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(Denver Post) Son of African refugees, Swedish-born Mohammed Saeid finds a home with Colorado Rapids

Posted by: Biniam Tekle

Date: Sunday, 30 April 2017



Son of African refugees, Swedish-born Mohammed Saeid finds a home with Colorado Rapids

Acquired from Minnesota last month, Saeid improves Rapids midfield with creativity
Colorado's Mohammed Saeid, left, and Minnesota's ...
Scott Takushi, Pioneer Press
Colorado’s Mohammed Saeid, left, and Minnesota’s Ibson go after the ball in the first half as Minnesota United played the Colorado Rapids at TCF Bank Stadium in Minneapolis, April 23, 2017.
By JOHN MEYER | jmeyer@denverpost.com | The Denver Post
April 28, 2017 at 7:16 pm


COMMERCE CITY — Among the 750,000 refugees who fled Eritrea in the 1980s was 11-year-old Meb Keflezghi, who immigrated to San Diego, became a citizen and competed in four Olympics for the U.S. while becoming one of the greatest American distance runners ever.

That mass migration caused by the Eritrea’s 30-year civil war with Ethiopia also included the parents of Rapids midfielder Mohammed Saeid, who left their impoverished homeland on the Horn of Africa in 1989. First they went to Sudan, then Saudi Arabia, Italy, Norway and ultimately Sweden, where Saeid grew up.

“They were thinking for a better life for their family,” said Saeid, who came to the Rapids last month from Minnesota. “You see dead bodies everywhere, and that’s not what you want for your children. My dad was an educated man, so for him it was just a great future for the children. That’s all he cared about.”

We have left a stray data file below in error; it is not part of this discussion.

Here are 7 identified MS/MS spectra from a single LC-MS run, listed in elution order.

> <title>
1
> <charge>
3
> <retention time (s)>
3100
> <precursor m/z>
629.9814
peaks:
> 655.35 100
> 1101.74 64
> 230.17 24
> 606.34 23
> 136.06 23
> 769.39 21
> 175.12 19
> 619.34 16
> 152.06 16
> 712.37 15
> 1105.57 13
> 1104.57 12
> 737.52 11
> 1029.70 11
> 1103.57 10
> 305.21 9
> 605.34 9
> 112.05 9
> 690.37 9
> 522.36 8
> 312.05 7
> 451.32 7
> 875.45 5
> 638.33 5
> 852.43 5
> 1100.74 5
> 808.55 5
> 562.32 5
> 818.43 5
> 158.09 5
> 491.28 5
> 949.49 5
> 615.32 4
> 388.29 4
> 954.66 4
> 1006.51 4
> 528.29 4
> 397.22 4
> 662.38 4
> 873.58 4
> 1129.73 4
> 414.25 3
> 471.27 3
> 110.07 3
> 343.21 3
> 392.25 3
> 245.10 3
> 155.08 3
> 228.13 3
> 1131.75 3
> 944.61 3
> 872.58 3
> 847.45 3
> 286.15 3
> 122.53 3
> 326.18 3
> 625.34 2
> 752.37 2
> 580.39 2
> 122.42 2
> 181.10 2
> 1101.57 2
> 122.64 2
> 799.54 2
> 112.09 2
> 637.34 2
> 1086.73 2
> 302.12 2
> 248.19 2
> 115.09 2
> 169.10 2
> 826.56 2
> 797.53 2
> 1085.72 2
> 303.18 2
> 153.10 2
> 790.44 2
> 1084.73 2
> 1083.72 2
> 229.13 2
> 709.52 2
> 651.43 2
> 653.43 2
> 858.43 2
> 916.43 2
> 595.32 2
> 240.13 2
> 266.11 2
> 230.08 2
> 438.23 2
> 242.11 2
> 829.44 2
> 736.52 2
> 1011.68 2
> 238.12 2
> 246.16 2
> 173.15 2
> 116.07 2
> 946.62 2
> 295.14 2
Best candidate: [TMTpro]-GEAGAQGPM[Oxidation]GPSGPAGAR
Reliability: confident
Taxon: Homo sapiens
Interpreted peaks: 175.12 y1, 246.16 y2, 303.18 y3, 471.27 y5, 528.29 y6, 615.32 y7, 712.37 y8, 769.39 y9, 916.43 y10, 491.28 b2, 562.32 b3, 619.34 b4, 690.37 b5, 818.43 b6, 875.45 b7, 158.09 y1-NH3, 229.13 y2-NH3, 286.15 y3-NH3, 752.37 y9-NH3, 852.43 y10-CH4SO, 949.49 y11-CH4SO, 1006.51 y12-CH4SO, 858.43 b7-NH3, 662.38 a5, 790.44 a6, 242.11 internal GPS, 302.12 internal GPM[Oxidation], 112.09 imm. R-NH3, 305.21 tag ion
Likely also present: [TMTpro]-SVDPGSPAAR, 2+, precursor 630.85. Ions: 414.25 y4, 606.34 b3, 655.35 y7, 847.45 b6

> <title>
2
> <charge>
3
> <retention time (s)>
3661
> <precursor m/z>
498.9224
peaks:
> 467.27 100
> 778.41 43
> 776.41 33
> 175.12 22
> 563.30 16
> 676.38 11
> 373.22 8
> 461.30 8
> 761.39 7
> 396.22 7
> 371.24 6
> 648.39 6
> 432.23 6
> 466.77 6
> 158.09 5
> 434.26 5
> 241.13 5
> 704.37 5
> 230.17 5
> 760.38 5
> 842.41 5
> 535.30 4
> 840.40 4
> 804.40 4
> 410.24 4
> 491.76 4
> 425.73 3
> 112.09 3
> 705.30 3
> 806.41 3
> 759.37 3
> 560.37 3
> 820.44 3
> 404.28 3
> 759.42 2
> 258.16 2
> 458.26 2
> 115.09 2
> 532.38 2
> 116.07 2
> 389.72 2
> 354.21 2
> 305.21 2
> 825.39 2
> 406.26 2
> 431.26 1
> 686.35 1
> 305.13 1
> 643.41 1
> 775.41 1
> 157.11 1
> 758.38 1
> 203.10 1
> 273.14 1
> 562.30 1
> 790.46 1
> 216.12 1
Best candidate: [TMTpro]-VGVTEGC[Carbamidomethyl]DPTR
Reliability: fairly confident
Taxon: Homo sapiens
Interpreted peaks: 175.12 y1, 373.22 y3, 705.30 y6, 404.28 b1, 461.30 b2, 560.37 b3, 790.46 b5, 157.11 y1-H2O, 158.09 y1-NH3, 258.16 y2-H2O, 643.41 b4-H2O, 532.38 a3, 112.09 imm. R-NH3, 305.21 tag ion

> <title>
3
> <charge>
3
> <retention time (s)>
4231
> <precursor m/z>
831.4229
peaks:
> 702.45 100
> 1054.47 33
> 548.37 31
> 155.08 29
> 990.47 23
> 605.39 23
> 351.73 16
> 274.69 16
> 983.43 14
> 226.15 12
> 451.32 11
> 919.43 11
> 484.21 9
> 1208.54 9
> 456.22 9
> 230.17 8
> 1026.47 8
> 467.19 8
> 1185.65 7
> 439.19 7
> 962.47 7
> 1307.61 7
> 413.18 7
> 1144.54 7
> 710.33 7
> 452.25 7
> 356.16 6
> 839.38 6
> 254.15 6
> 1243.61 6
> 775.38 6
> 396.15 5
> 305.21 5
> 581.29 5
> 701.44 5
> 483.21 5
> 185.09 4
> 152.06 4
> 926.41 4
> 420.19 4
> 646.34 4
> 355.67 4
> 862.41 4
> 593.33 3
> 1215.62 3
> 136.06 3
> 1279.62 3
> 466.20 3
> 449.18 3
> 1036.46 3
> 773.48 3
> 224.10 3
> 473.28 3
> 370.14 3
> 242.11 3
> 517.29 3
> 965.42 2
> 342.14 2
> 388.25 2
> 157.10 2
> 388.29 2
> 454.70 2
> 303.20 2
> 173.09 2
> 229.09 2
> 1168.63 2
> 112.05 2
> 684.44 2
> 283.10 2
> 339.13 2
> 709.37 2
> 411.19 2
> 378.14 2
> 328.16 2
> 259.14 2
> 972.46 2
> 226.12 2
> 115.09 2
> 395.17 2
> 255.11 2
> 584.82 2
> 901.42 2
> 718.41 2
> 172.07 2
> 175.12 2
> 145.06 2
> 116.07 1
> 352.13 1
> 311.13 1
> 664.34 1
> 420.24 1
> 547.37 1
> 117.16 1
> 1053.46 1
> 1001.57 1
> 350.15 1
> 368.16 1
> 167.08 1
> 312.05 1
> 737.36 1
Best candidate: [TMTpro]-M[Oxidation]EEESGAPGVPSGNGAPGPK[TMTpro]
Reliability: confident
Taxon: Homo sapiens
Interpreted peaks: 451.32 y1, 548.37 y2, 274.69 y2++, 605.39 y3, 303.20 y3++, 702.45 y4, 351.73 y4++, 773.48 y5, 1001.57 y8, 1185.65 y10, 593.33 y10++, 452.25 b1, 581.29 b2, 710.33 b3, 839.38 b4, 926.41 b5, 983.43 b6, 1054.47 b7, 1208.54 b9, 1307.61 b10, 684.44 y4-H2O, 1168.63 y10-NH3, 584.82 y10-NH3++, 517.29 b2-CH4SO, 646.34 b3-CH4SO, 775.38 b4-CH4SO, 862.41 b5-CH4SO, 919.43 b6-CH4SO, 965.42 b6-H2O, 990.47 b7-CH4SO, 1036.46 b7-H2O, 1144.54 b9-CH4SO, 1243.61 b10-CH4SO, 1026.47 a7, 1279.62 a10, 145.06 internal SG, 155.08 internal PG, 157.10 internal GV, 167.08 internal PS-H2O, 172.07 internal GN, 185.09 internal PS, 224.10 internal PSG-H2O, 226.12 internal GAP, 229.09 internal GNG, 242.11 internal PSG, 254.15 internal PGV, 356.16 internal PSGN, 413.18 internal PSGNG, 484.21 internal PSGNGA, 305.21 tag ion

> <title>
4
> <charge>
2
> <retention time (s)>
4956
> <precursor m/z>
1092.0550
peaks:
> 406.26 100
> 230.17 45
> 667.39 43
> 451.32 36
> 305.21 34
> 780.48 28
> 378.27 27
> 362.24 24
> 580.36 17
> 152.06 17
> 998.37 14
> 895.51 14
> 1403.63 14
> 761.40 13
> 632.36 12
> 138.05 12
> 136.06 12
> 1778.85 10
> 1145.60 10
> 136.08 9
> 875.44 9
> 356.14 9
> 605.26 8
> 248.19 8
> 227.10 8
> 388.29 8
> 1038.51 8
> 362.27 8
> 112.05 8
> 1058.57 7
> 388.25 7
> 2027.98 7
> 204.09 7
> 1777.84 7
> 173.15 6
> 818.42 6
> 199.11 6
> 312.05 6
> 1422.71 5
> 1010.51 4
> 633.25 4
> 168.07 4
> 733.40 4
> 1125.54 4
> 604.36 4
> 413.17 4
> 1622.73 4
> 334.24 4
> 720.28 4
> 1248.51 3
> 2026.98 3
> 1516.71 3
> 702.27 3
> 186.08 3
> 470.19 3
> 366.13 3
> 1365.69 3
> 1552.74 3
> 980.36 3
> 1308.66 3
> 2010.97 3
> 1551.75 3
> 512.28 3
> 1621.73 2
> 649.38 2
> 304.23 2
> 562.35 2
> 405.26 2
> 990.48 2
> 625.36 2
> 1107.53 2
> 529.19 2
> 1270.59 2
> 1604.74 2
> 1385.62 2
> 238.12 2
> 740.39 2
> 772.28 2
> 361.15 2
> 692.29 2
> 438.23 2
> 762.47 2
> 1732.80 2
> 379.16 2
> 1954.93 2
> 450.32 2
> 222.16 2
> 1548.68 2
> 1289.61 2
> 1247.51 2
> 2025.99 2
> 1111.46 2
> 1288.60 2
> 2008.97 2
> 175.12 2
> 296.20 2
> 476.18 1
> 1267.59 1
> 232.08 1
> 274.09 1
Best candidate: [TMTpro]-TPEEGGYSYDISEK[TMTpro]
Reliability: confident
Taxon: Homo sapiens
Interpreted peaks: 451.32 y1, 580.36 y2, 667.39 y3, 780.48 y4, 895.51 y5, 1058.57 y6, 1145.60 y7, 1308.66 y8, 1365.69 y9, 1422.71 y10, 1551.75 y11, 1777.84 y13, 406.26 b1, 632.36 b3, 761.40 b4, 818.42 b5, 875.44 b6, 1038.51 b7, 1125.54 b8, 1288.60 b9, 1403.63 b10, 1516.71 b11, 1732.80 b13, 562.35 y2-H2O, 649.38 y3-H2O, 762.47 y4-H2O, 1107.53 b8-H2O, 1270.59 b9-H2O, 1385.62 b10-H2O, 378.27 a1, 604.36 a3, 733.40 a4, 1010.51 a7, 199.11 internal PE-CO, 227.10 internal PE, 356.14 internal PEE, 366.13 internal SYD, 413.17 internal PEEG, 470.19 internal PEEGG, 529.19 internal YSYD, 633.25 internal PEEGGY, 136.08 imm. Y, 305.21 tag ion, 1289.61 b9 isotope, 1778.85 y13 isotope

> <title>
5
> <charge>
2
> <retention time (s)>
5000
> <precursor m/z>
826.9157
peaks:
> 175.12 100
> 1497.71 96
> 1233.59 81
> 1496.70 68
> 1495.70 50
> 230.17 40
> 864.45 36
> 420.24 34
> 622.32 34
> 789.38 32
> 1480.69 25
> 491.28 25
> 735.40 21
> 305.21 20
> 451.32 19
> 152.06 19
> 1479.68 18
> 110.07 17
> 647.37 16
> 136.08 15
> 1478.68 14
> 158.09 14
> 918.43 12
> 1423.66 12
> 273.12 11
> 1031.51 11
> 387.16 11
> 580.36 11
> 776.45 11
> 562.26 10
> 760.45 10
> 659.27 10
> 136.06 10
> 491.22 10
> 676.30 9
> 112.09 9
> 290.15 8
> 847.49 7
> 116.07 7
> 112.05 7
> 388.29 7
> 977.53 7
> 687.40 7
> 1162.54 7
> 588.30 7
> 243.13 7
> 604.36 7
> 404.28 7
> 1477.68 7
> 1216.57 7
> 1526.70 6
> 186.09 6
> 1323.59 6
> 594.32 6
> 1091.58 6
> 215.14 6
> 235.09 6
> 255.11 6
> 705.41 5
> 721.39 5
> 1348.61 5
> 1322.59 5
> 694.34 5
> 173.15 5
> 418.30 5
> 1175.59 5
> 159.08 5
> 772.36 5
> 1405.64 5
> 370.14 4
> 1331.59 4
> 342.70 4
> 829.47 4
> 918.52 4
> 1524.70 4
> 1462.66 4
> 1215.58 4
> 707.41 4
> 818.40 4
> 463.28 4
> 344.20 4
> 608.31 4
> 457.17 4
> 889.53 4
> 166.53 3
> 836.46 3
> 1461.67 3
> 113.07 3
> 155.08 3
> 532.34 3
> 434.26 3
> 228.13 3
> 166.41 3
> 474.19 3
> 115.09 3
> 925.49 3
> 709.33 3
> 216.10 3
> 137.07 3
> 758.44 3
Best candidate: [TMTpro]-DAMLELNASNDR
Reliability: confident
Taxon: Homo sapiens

Saeid was born in Sweden in 1990. He spent his teen years in England at the West Bromwich Albion youth soccer academy but returned to Sweden to begin his professional career.

“Swedish people are very welcoming people,” Saeid said. “They took care of me and my family and they gave us a better life. They gave us hope. They made me see what I am able to do and gave me a future. I’m very thankful for that.”

Sweden has long been one of Europe’s most welcoming countries for refugees, a political position that has become controversial in recent years. Four people were killed in a terror attack this month in downtown Stockholm.

“What’s happening all over Europe, even all over the world, it’s crazy,” Saeid said. “You’d have to be an insane person to be doing that (terrorism) to someone who is innocent. Whatever religion you are, it’s not right.”

Saeid was playing for Orebro SK in Sweden when he impressed Hammarby coach Gregg Berhalter, the first American to manage a European pro team. After Berhalter was fired in 2013, he took over as the manager of the Columbus Crew and went after Saeid.

“We played against him,” Saeid said. “I had a couple of good games, so when he left for Columbus he wanted me to be part of his plan.”


Saeid played two seasons for Columbus, then was claimed by Minnesota in the MLS expansion draft last December. He came to Colorado on March 31 with midfielder Joshua Gatt in a deal that sent Sam Cronin and Marc Burch to Minnesota.

Coach Pablo Mastroeni initially deployed Saeid as a holding midfielder, but last week asked him how he’d feel about playing as the No. 10 — a play-making withdrawn forward. The move would free Saeid from defensive responsibilities and allow his natural creativity to flow more freely. Saeid readily agreed, believing No. 10 is his best position. Mastroeni put him there in last Sunday’s game at Minnesota, playing Dillon Powers and Micheal Azirabehind him, and now he may remain a fixture at the 10.

“It was a good fit,” Mastroeni said. “It was the first time all year where I felt we won the midfield. I think it was a great partnership between those guys. I think we can continue to build on that performance.”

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